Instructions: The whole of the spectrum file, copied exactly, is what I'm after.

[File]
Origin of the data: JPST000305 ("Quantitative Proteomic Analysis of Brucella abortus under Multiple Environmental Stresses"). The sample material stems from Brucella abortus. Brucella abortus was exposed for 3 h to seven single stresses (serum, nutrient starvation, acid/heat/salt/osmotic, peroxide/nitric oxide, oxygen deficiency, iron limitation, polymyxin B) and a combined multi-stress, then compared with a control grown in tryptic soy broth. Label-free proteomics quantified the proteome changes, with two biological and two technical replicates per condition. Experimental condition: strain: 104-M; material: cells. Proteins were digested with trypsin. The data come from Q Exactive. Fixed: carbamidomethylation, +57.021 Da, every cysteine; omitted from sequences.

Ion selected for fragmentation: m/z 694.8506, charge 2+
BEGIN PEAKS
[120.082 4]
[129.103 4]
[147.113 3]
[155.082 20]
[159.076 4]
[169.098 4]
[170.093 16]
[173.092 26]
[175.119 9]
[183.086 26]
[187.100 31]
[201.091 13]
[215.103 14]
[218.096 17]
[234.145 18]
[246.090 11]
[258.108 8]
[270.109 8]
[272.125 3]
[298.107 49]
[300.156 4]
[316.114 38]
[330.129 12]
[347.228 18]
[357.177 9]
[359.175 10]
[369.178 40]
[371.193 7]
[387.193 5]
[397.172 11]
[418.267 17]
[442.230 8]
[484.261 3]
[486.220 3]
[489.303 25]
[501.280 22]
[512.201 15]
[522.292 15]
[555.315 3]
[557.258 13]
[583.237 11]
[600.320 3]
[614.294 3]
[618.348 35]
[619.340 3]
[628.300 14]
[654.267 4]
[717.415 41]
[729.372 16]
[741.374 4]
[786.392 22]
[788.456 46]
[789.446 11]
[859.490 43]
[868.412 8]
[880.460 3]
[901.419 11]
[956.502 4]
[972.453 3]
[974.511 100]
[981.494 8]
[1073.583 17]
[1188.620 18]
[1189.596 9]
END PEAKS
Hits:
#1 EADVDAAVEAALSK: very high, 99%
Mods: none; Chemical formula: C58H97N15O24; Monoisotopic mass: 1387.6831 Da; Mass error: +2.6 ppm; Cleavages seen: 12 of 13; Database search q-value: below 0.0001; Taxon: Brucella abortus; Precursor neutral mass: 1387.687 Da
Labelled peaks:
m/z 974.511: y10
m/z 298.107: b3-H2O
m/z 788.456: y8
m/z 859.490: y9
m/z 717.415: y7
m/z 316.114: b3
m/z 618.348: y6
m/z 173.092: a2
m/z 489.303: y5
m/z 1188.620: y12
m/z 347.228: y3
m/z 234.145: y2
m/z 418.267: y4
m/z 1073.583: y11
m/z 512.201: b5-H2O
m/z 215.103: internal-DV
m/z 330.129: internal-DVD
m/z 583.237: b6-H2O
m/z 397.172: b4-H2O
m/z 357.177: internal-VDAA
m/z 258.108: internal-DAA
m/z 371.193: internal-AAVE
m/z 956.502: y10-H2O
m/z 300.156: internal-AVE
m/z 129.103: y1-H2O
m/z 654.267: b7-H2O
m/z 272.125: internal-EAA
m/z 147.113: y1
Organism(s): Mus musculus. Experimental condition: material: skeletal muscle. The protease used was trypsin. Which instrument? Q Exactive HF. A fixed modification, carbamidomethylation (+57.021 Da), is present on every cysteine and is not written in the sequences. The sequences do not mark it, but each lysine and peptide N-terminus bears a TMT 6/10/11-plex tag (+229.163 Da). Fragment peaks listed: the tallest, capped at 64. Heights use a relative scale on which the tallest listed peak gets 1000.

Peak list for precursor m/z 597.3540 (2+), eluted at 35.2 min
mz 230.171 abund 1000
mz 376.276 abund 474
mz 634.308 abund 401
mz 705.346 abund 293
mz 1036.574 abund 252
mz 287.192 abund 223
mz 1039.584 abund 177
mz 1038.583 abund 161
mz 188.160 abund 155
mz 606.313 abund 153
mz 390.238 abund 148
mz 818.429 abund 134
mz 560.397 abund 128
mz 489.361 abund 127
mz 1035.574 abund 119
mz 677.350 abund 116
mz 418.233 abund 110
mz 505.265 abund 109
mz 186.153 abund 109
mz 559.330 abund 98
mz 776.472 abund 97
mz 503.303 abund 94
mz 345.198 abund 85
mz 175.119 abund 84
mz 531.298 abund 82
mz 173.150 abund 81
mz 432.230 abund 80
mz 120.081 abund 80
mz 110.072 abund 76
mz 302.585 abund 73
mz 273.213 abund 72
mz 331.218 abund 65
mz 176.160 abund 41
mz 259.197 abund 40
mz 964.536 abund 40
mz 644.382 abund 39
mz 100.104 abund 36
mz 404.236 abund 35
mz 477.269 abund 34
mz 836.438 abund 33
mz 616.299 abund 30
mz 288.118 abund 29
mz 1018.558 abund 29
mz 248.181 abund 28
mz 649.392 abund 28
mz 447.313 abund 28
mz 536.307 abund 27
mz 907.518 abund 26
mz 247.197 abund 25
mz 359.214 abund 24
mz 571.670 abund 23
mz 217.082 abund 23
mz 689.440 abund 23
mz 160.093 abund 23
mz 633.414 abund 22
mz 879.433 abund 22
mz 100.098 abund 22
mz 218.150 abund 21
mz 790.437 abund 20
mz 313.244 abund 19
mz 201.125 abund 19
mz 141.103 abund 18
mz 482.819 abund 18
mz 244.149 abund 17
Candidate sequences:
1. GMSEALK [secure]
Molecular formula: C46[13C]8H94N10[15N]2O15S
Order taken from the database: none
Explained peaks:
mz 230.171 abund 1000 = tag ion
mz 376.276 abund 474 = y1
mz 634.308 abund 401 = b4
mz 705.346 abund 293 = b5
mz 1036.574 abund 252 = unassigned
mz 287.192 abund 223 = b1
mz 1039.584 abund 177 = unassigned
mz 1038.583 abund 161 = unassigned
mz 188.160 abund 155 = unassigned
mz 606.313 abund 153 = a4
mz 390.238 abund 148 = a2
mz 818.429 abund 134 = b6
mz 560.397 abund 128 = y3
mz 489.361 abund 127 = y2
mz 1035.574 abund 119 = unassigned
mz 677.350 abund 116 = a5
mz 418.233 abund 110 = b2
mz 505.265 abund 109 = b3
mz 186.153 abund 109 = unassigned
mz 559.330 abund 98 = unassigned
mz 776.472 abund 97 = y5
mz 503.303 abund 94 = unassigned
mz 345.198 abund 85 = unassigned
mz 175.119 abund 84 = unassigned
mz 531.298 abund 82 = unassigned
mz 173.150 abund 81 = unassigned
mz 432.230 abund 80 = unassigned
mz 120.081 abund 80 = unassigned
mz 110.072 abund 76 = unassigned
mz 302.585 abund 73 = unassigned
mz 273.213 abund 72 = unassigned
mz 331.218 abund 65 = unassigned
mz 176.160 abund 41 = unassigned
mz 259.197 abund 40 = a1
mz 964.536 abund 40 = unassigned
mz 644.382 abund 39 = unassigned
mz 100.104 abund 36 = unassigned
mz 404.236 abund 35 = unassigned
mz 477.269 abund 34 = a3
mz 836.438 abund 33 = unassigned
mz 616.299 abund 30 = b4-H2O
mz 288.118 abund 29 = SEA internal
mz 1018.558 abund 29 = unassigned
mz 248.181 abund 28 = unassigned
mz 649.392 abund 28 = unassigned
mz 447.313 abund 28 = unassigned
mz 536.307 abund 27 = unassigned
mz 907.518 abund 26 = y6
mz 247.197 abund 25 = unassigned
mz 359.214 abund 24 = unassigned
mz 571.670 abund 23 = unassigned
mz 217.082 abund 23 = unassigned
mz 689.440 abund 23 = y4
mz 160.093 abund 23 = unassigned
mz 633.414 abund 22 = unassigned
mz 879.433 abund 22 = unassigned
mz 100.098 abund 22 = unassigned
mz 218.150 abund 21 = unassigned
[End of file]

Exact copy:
Origin of the data: JPST000305 ("Quantitative Proteomic Analysis of Brucella abortus under Multiple Environmental Stresses"). The sample material stems from Brucella abortus. Brucella abortus was exposed for 3 h to seven single stresses (serum, nutrient starvation, acid/heat/salt/osmotic, peroxide/nitric oxide, oxygen deficiency, iron limitation, polymyxin B) and a combined multi-stress, then compared with a control grown in tryptic soy broth. Label-free proteomics quantified the proteome changes, with two biological and two technical replicates per condition. Experimental condition: strain: 104-M; material: cells. Proteins were digested with trypsin. The data come from Q Exactive. Fixed: carbamidomethylation, +57.021 Da, every cysteine; omitted from sequences.

Ion selected for fragmentation: m/z 694.8506, charge 2+
BEGIN PEAKS
[120.082 4]
[129.103 4]
[147.113 3]
[155.082 20]
[159.076 4]
[169.098 4]
[170.093 16]
[173.092 26]
[175.119 9]
[183.086 26]
[187.100 31]
[201.091 13]
[215.103 14]
[218.096 17]
[234.145 18]
[246.090 11]
[258.108 8]
[270.109 8]
[272.125 3]
[298.107 49]
[300.156 4]
[316.114 38]
[330.129 12]
[347.228 18]
[357.177 9]
[359.175 10]
[369.178 40]
[371.193 7]
[387.193 5]
[397.172 11]
[418.267 17]
[442.230 8]
[484.261 3]
[486.220 3]
[489.303 25]
[501.280 22]
[512.201 15]
[522.292 15]
[555.315 3]
[557.258 13]
[583.237 11]
[600.320 3]
[614.294 3]
[618.348 35]
[619.340 3]
[628.300 14]
[654.267 4]
[717.415 41]
[729.372 16]
[741.374 4]
[786.392 22]
[788.456 46]
[789.446 11]
[859.490 43]
[868.412 8]
[880.460 3]
[901.419 11]
[956.502 4]
[972.453 3]
[974.511 100]
[981.494 8]
[1073.583 17]
[1188.620 18]
[1189.596 9]
END PEAKS
Hits:
#1 EADVDAAVEAALSK: very high, 99%
Mods: none; Chemical formula: C58H97N15O24; Monoisotopic mass: 1387.6831 Da; Mass error: +2.6 ppm; Cleavages seen: 12 of 13; Database search q-value: below 0.0001; Taxon: Brucella abortus; Precursor neutral mass: 1387.687 Da
Labelled peaks:
m/z 974.511: y10
m/z 298.107: b3-H2O
m/z 788.456: y8
m/z 859.490: y9
m/z 717.415: y7
m/z 316.114: b3
m/z 618.348: y6
m/z 173.092: a2
m/z 489.303: y5
m/z 1188.620: y12
m/z 347.228: y3
m/z 234.145: y2
m/z 418.267: y4
m/z 1073.583: y11
m/z 512.201: b5-H2O
m/z 215.103: internal-DV
m/z 330.129: internal-DVD
m/z 583.237: b6-H2O
m/z 397.172: b4-H2O
m/z 357.177: internal-VDAA
m/z 258.108: internal-DAA
m/z 371.193: internal-AAVE
m/z 956.502: y10-H2O
m/z 300.156: internal-AVE
m/z 129.103: y1-H2O
m/z 654.267: b7-H2O
m/z 272.125: internal-EAA
m/z 147.113: y1
Organism(s): Mus musculus. Experimental condition: material: skeletal muscle. The protease used was trypsin. Which instrument? Q Exactive HF. A fixed modification, carbamidomethylation (+57.021 Da), is present on every cysteine and is not written in the sequences. The sequences do not mark it, but each lysine and peptide N-terminus bears a TMT 6/10/11-plex tag (+229.163 Da). Fragment peaks listed: the tallest, capped at 64. Heights use a relative scale on which the tallest listed peak gets 1000.

Peak list for precursor m/z 597.3540 (2+), eluted at 35.2 min
mz 230.171 abund 1000
mz 376.276 abund 474
mz 634.308 abund 401
mz 705.346 abund 293
mz 1036.574 abund 252
mz 287.192 abund 223
mz 1039.584 abund 177
mz 1038.583 abund 161
mz 188.160 abund 155
mz 606.313 abund 153
mz 390.238 abund 148
mz 818.429 abund 134
mz 560.397 abund 128
mz 489.361 abund 127
mz 1035.574 abund 119
mz 677.350 abund 116
mz 418.233 abund 110
mz 505.265 abund 109
mz 186.153 abund 109
mz 559.330 abund 98
mz 776.472 abund 97
mz 503.303 abund 94
mz 345.198 abund 85
mz 175.119 abund 84
mz 531.298 abund 82
mz 173.150 abund 81
mz 432.230 abund 80
mz 120.081 abund 80
mz 110.072 abund 76
mz 302.585 abund 73
mz 273.213 abund 72
mz 331.218 abund 65
mz 176.160 abund 41
mz 259.197 abund 40
mz 964.536 abund 40
mz 644.382 abund 39
mz 100.104 abund 36
mz 404.236 abund 35
mz 477.269 abund 34
mz 836.438 abund 33
mz 616.299 abund 30
mz 288.118 abund 29
mz 1018.558 abund 29
mz 248.181 abund 28
mz 649.392 abund 28
mz 447.313 abund 28
mz 536.307 abund 27
mz 907.518 abund 26
mz 247.197 abund 25
mz 359.214 abund 24
mz 571.670 abund 23
mz 217.082 abund 23
mz 689.440 abund 23
mz 160.093 abund 23
mz 633.414 abund 22
mz 879.433 abund 22
mz 100.098 abund 22
mz 218.150 abund 21
mz 790.437 abund 20
mz 313.244 abund 19
mz 201.125 abund 19
mz 141.103 abund 18
mz 482.819 abund 18
mz 244.149 abund 17
Candidate sequences:
1. GMSEALK [secure]
Molecular formula: C46[13C]8H94N10[15N]2O15S
Order taken from the database: none
Explained peaks:
mz 230.171 abund 1000 = tag ion
mz 376.276 abund 474 = y1
mz 634.308 abund 401 = b4
mz 705.346 abund 293 = b5
mz 1036.574 abund 252 = unassigned
mz 287.192 abund 223 = b1
mz 1039.584 abund 177 = unassigned
mz 1038.583 abund 161 = unassigned
mz 188.160 abund 155 = unassigned
mz 606.313 abund 153 = a4
mz 390.238 abund 148 = a2
mz 818.429 abund 134 = b6
mz 560.397 abund 128 = y3
mz 489.361 abund 127 = y2
mz 1035.574 abund 119 = unassigned
mz 677.350 abund 116 = a5
mz 418.233 abund 110 = b2
mz 505.265 abund 109 = b3
mz 186.153 abund 109 = unassigned
mz 559.330 abund 98 = unassigned
mz 776.472 abund 97 = y5
mz 503.303 abund 94 = unassigned
mz 345.198 abund 85 = unassigned
mz 175.119 abund 84 = unassigned
mz 531.298 abund 82 = unassigned
mz 173.150 abund 81 = unassigned
mz 432.230 abund 80 = unassigned
mz 120.081 abund 80 = unassigned
mz 110.072 abund 76 = unassigned
mz 302.585 abund 73 = unassigned
mz 273.213 abund 72 = unassigned
mz 331.218 abund 65 = unassigned
mz 176.160 abund 41 = unassigned
mz 259.197 abund 40 = a1
mz 964.536 abund 40 = unassigned
mz 644.382 abund 39 = unassigned
mz 100.104 abund 36 = unassigned
mz 404.236 abund 35 = unassigned
mz 477.269 abund 34 = a3
mz 836.438 abund 33 = unassigned
mz 616.299 abund 30 = b4-H2O
mz 288.118 abund 29 = SEA internal
mz 1018.558 abund 29 = unassigned
mz 248.181 abund 28 = unassigned
mz 649.392 abund 28 = unassigned
mz 447.313 abund 28 = unassigned
mz 536.307 abund 27 = unassigned
mz 907.518 abund 26 = y6
mz 247.197 abund 25 = unassigned
mz 359.214 abund 24 = unassigned
mz 571.670 abund 23 = unassigned
mz 217.082 abund 23 = unassigned
mz 689.440 abund 23 = y4
mz 160.093 abund 23 = unassigned
mz 633.414 abund 22 = unassigned
mz 879.433 abund 22 = unassigned
mz 100.098 abund 22 = unassigned
mz 218.150 abund 21 = unassigned